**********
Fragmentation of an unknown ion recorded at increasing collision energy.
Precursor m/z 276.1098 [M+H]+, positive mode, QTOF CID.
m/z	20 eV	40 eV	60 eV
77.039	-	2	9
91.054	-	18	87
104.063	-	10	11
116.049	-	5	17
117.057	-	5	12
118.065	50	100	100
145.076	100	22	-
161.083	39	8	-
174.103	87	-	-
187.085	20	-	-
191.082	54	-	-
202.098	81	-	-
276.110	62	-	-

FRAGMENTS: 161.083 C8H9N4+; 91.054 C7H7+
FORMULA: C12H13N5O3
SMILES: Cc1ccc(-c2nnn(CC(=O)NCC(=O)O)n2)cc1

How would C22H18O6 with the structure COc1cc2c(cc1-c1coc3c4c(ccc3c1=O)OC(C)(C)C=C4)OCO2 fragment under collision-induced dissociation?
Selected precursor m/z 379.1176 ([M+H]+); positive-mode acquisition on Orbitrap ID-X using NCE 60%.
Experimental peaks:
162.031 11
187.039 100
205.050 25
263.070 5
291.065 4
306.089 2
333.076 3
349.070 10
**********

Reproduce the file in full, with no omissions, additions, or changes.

Fragmentation of an unknown ion recorded at increasing collision energy.
Precursor m/z 276.1098 [M+H]+, positive mode, QTOF CID.
m/z	20 eV	40 eV	60 eV
77.039	-	2	9
91.054	-	18	87
104.063	-	10	11
116.049	-	5	17
117.057	-	5	12
118.065	50	100	100
145.076	100	22	-
161.083	39	8	-
174.103	87	-	-
187.085	20	-	-
191.082	54	-	-
202.098	81	-	-
276.110	62	-	-

FRAGMENTS: 161.083 C8H9N4+; 91.054 C7H7+
FORMULA: C12H13N5O3
SMILES: Cc1ccc(-c2nnn(CC(=O)NCC(=O)O)n2)cc1

How would C22H18O6 with the structure COc1cc2c(cc1-c1coc3c4c(ccc3c1=O)OC(C)(C)C=C4)OCO2 fragment under collision-induced dissociation?
Selected precursor m/z 379.1176 ([M+H]+); positive-mode acquisition on Orbitrap ID-X using NCE 60%.
Experimental peaks:
162.031 11
187.039 100
205.050 25
263.070 5
291.065 4
306.089 2
333.076 3
349.070 10